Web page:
Percy Grainger America
The Grainger Home
The Percy Grainger Home and Studio is an exceptionally significant local landmark because of its association with the life and work of Percy Grainger (1882-1961), composer, pianist, collector of folk songs, and writer. For forty years, from 1921 until his death in 1961, Grainger occupied the house at 7 Cromwell Place, White Plains, using it for his residence, practice studio, and laboratory for his avant-garde musical compositions and experimental music machines. After service in World War I, Grainger purchased the single-family residence in White Plains that became his home and studio for the rest of his life; the building is the resource most significantly associated with Grainger in America.
This historic house, built in 1893, and added to the National Register of Historic Places on April 8, 1993, was originally the residence of David Cromwell, banker and prominent local citizen. Cromwell served as Westchester County Treasurer and Chief Officer of the then Village of White Plains. He was president of several local banks, most notably the Home Savings Bank.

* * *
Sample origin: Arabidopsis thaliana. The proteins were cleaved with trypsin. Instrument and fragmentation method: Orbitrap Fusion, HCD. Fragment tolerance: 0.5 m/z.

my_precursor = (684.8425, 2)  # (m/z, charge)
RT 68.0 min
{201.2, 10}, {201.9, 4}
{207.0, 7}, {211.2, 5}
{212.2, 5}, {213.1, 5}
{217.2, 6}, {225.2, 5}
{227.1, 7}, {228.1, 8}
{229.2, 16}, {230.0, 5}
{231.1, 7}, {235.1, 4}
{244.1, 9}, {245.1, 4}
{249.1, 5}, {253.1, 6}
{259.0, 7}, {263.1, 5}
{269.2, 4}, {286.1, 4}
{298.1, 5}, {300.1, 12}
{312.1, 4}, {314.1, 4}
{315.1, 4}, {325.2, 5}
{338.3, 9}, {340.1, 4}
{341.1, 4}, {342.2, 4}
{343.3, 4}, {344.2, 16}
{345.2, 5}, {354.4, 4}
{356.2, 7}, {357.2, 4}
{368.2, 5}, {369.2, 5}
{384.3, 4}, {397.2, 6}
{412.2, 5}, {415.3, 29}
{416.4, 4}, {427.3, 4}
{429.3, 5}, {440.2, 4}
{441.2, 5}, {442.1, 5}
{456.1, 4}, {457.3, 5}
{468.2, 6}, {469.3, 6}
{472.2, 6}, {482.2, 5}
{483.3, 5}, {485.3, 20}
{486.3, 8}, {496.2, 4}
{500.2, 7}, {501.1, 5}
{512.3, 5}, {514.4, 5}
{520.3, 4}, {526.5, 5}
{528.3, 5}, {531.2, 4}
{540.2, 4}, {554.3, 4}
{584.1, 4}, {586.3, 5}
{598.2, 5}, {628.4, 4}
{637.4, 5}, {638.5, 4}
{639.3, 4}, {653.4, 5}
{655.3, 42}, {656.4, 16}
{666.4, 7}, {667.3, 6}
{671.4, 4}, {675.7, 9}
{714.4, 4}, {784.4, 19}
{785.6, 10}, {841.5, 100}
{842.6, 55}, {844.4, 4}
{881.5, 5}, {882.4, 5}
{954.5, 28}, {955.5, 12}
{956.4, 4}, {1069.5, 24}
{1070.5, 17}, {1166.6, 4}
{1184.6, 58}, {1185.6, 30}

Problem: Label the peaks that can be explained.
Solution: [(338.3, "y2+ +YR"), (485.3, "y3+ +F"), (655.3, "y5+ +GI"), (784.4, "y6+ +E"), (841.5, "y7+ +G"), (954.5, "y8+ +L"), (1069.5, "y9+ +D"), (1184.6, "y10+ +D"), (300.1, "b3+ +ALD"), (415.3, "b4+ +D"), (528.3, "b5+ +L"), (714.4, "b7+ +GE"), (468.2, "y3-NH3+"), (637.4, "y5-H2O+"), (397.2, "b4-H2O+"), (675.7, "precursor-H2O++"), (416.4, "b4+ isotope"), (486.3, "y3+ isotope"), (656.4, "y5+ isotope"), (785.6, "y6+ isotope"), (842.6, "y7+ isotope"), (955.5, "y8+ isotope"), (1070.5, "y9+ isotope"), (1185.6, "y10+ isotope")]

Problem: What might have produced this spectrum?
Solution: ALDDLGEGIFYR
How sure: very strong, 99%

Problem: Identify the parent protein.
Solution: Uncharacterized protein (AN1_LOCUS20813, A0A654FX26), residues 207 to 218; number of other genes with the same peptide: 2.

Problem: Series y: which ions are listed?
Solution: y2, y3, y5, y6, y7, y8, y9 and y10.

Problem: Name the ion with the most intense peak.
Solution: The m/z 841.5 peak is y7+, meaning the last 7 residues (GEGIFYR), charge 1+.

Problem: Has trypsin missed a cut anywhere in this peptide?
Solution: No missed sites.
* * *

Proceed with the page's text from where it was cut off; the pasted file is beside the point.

Cromwell built the two streets which connect Maple Avenue and East Post Road. Chester Avenue, parallel and to the east of Cromwell Place, built and deeded to White Plains in 1891, was named for his son John Chester Cromwell. Chester later lived in a house there, which still stands behind the Percy Grainger House. He died in 1907, age 30, while fighting a fire on Main Street, only days after he was married.
While some of the Cromwells’ household items are stored on the third floor, the Grainger House remains today furnished as it was during Grainger’s lifetime, a dramatic living testimony to the life and times of a multi-faceted genius. It is one of the cultural gems of Westchester County and a site visited by a steady stream of musicians, historians and students from all over the world.